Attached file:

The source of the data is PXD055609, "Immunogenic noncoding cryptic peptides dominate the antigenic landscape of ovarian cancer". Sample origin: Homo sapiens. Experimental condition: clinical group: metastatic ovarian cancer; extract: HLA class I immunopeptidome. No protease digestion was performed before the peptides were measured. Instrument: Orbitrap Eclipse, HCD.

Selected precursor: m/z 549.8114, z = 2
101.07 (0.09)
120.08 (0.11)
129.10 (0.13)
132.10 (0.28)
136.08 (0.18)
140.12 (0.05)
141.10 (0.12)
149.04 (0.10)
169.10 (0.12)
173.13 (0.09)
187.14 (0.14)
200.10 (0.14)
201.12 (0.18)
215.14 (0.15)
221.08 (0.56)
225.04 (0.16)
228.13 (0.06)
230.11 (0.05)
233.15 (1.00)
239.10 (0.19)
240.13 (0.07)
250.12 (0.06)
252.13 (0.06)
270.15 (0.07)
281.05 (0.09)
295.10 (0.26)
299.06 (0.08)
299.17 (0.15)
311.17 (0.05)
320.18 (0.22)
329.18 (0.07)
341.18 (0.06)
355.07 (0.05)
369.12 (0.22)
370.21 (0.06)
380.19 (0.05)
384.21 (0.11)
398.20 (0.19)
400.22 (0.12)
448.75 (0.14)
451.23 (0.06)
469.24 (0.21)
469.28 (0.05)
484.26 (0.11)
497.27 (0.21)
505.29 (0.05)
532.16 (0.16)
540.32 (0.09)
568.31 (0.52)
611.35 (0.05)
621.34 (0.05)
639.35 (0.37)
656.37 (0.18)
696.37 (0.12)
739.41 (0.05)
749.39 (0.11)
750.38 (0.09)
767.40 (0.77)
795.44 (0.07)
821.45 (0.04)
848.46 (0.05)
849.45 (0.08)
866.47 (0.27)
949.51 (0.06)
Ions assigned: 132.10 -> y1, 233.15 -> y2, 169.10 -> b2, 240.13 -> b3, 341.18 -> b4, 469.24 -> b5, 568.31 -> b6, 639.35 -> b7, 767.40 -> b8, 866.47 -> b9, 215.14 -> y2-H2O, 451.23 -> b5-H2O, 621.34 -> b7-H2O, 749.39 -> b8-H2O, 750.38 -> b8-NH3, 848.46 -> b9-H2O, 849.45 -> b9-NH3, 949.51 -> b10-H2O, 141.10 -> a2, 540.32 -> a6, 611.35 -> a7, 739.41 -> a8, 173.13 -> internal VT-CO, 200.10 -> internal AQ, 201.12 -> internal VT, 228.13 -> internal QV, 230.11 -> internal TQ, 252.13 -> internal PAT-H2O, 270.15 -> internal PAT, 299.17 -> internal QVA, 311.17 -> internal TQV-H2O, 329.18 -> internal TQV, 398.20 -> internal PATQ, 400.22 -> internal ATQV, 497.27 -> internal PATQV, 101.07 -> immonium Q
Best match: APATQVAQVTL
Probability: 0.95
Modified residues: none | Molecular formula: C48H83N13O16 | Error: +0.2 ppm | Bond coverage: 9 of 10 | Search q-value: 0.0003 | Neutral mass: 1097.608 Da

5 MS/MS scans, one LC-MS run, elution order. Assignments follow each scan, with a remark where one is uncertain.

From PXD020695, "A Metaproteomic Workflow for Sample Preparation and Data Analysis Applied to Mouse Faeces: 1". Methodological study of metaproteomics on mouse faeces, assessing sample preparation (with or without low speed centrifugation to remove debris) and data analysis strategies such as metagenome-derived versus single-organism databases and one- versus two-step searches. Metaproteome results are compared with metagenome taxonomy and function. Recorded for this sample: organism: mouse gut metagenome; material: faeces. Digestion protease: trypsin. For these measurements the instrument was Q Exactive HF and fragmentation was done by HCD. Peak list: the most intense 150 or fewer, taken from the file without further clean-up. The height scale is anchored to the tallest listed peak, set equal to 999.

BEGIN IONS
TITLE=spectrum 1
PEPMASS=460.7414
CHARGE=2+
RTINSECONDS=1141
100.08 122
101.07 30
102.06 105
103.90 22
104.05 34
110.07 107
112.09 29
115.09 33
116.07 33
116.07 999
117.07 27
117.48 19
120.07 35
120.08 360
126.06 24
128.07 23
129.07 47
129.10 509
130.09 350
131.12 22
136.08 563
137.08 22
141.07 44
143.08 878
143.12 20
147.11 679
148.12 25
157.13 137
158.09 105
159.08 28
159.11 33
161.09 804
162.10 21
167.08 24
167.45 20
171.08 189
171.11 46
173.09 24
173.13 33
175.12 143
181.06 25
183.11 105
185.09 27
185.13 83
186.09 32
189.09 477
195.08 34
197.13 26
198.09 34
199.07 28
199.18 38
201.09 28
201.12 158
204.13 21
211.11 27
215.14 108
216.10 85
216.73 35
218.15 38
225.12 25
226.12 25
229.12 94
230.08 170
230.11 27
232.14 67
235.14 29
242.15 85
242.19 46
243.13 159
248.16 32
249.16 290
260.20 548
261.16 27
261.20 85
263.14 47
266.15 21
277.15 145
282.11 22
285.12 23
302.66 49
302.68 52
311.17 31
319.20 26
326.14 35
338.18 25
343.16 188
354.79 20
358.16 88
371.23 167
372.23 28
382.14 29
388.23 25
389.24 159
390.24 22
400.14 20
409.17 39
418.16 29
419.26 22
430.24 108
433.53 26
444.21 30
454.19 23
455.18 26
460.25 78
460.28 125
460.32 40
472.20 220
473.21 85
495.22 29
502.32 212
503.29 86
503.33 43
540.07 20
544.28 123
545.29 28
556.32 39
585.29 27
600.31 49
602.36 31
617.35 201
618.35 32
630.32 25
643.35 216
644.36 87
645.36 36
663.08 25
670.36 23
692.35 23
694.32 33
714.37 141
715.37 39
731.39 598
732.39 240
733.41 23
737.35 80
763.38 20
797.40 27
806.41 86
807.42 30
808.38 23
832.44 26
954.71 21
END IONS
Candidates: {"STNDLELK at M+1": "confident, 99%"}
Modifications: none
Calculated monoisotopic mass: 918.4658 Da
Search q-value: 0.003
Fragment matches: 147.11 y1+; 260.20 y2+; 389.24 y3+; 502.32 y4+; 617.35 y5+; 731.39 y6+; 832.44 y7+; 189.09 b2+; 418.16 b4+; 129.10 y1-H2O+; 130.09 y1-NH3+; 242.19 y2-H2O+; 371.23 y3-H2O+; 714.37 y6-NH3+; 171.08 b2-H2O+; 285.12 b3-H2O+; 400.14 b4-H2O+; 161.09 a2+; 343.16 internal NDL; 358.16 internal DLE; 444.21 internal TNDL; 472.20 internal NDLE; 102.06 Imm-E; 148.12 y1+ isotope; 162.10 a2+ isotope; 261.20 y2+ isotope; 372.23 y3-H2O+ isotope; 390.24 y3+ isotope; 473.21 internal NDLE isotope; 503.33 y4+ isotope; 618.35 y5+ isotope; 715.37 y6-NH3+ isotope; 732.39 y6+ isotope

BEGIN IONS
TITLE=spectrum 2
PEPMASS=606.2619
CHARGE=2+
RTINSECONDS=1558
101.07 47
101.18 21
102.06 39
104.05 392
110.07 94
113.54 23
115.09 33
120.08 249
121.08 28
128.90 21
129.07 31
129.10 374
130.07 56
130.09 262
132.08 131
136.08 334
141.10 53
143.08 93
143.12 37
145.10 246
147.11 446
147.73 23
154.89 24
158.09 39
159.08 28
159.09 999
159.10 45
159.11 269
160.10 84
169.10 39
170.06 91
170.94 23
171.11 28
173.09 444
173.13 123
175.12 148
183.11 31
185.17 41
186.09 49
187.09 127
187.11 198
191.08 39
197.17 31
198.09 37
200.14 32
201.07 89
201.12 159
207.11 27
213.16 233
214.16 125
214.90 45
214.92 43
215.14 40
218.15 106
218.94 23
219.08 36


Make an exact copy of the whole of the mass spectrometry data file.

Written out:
The source of the data is PXD055609, "Immunogenic noncoding cryptic peptides dominate the antigenic landscape of ovarian cancer". Sample origin: Homo sapiens. Experimental condition: clinical group: metastatic ovarian cancer; extract: HLA class I immunopeptidome. No protease digestion was performed before the peptides were measured. Instrument: Orbitrap Eclipse, HCD.

Selected precursor: m/z 549.8114, z = 2
101.07 (0.09)
120.08 (0.11)
129.10 (0.13)
132.10 (0.28)
136.08 (0.18)
140.12 (0.05)
141.10 (0.12)
149.04 (0.10)
169.10 (0.12)
173.13 (0.09)
187.14 (0.14)
200.10 (0.14)
201.12 (0.18)
215.14 (0.15)
221.08 (0.56)
225.04 (0.16)
228.13 (0.06)
230.11 (0.05)
233.15 (1.00)
239.10 (0.19)
240.13 (0.07)
250.12 (0.06)
252.13 (0.06)
270.15 (0.07)
281.05 (0.09)
295.10 (0.26)
299.06 (0.08)
299.17 (0.15)
311.17 (0.05)
320.18 (0.22)
329.18 (0.07)
341.18 (0.06)
355.07 (0.05)
369.12 (0.22)
370.21 (0.06)
380.19 (0.05)
384.21 (0.11)
398.20 (0.19)
400.22 (0.12)
448.75 (0.14)
451.23 (0.06)
469.24 (0.21)
469.28 (0.05)
484.26 (0.11)
497.27 (0.21)
505.29 (0.05)
532.16 (0.16)
540.32 (0.09)
568.31 (0.52)
611.35 (0.05)
621.34 (0.05)
639.35 (0.37)
656.37 (0.18)
696.37 (0.12)
739.41 (0.05)
749.39 (0.11)
750.38 (0.09)
767.40 (0.77)
795.44 (0.07)
821.45 (0.04)
848.46 (0.05)
849.45 (0.08)
866.47 (0.27)
949.51 (0.06)
Ions assigned: 132.10 -> y1, 233.15 -> y2, 169.10 -> b2, 240.13 -> b3, 341.18 -> b4, 469.24 -> b5, 568.31 -> b6, 639.35 -> b7, 767.40 -> b8, 866.47 -> b9, 215.14 -> y2-H2O, 451.23 -> b5-H2O, 621.34 -> b7-H2O, 749.39 -> b8-H2O, 750.38 -> b8-NH3, 848.46 -> b9-H2O, 849.45 -> b9-NH3, 949.51 -> b10-H2O, 141.10 -> a2, 540.32 -> a6, 611.35 -> a7, 739.41 -> a8, 173.13 -> internal VT-CO, 200.10 -> internal AQ, 201.12 -> internal VT, 228.13 -> internal QV, 230.11 -> internal TQ, 252.13 -> internal PAT-H2O, 270.15 -> internal PAT, 299.17 -> internal QVA, 311.17 -> internal TQV-H2O, 329.18 -> internal TQV, 398.20 -> internal PATQ, 400.22 -> internal ATQV, 497.27 -> internal PATQV, 101.07 -> immonium Q
Best match: APATQVAQVTL
Probability: 0.95
Modified residues: none | Molecular formula: C48H83N13O16 | Error: +0.2 ppm | Bond coverage: 9 of 10 | Search q-value: 0.0003 | Neutral mass: 1097.608 Da

5 MS/MS scans, one LC-MS run, elution order. Assignments follow each scan, with a remark where one is uncertain.

From PXD020695, "A Metaproteomic Workflow for Sample Preparation and Data Analysis Applied to Mouse Faeces: 1". Methodological study of metaproteomics on mouse faeces, assessing sample preparation (with or without low speed centrifugation to remove debris) and data analysis strategies such as metagenome-derived versus single-organism databases and one- versus two-step searches. Metaproteome results are compared with metagenome taxonomy and function. Recorded for this sample: organism: mouse gut metagenome; material: faeces. Digestion protease: trypsin. For these measurements the instrument was Q Exactive HF and fragmentation was done by HCD. Peak list: the most intense 150 or fewer, taken from the file without further clean-up. The height scale is anchored to the tallest listed peak, set equal to 999.

BEGIN IONS
TITLE=spectrum 1
PEPMASS=460.7414
CHARGE=2+
RTINSECONDS=1141
100.08 122
101.07 30
102.06 105
103.90 22
104.05 34
110.07 107
112.09 29
115.09 33
116.07 33
116.07 999
117.07 27
117.48 19
120.07 35
120.08 360
126.06 24
128.07 23
129.07 47
129.10 509
130.09 350
131.12 22
136.08 563
137.08 22
141.07 44
143.08 878
143.12 20
147.11 679
148.12 25
157.13 137
158.09 105
159.08 28
159.11 33
161.09 804
162.10 21
167.08 24
167.45 20
171.08 189
171.11 46
173.09 24
173.13 33
175.12 143
181.06 25
183.11 105
185.09 27
185.13 83
186.09 32
189.09 477
195.08 34
197.13 26
198.09 34
199.07 28
199.18 38
201.09 28
201.12 158
204.13 21
211.11 27
215.14 108
216.10 85
216.73 35
218.15 38
225.12 25
226.12 25
229.12 94
230.08 170
230.11 27
232.14 67
235.14 29
242.15 85
242.19 46
243.13 159
248.16 32
249.16 290
260.20 548
261.16 27
261.20 85
263.14 47
266.15 21
277.15 145
282.11 22
285.12 23
302.66 49
302.68 52
311.17 31
319.20 26
326.14 35
338.18 25
343.16 188
354.79 20
358.16 88
371.23 167
372.23 28
382.14 29
388.23 25
389.24 159
390.24 22
400.14 20
409.17 39
418.16 29
419.26 22
430.24 108
433.53 26
444.21 30
454.19 23
455.18 26
460.25 78
460.28 125
460.32 40
472.20 220
473.21 85
495.22 29
502.32 212
503.29 86
503.33 43
540.07 20
544.28 123
545.29 28
556.32 39
585.29 27
600.31 49
602.36 31
617.35 201
618.35 32
630.32 25
643.35 216
644.36 87
645.36 36
663.08 25
670.36 23
692.35 23
694.32 33
714.37 141
715.37 39
731.39 598
732.39 240
733.41 23
737.35 80
763.38 20
797.40 27
806.41 86
807.42 30
808.38 23
832.44 26
954.71 21
END IONS
Candidates: {"STNDLELK at M+1": "confident, 99%"}
Modifications: none
Calculated monoisotopic mass: 918.4658 Da
Search q-value: 0.003
Fragment matches: 147.11 y1+; 260.20 y2+; 389.24 y3+; 502.32 y4+; 617.35 y5+; 731.39 y6+; 832.44 y7+; 189.09 b2+; 418.16 b4+; 129.10 y1-H2O+; 130.09 y1-NH3+; 242.19 y2-H2O+; 371.23 y3-H2O+; 714.37 y6-NH3+; 171.08 b2-H2O+; 285.12 b3-H2O+; 400.14 b4-H2O+; 161.09 a2+; 343.16 internal NDL; 358.16 internal DLE; 444.21 internal TNDL; 472.20 internal NDLE; 102.06 Imm-E; 148.12 y1+ isotope; 162.10 a2+ isotope; 261.20 y2+ isotope; 372.23 y3-H2O+ isotope; 390.24 y3+ isotope; 473.21 internal NDLE isotope; 503.33 y4+ isotope; 618.35 y5+ isotope; 715.37 y6-NH3+ isotope; 732.39 y6+ isotope

BEGIN IONS
TITLE=spectrum 2
PEPMASS=606.2619
CHARGE=2+
RTINSECONDS=1558
101.07 47
101.18 21
102.06 39
104.05 392
110.07 94
113.54 23
115.09 33
120.08 249
121.08 28
128.90 21
129.07 31
129.10 374
130.07 56
130.09 262
132.08 131
136.08 334
141.10 53
143.08 93
143.12 37
145.10 246
147.11 446
147.73 23
154.89 24
158.09 39
159.08 28
159.09 999
159.10 45
159.11 269
160.10 84
169.10 39
170.06 91
170.94 23
171.11 28
173.09 444
173.13 123
175.12 148
183.11 31
185.17 41
186.09 49
187.09 127
187.11 198
191.08 39
197.17 31
198.09 37
200.14 32
201.07 89
201.12 159
207.11 27
213.16 233
214.16 125
214.90 45
214.92 43
215.14 40
218.15 106
218.94 23
219.08 36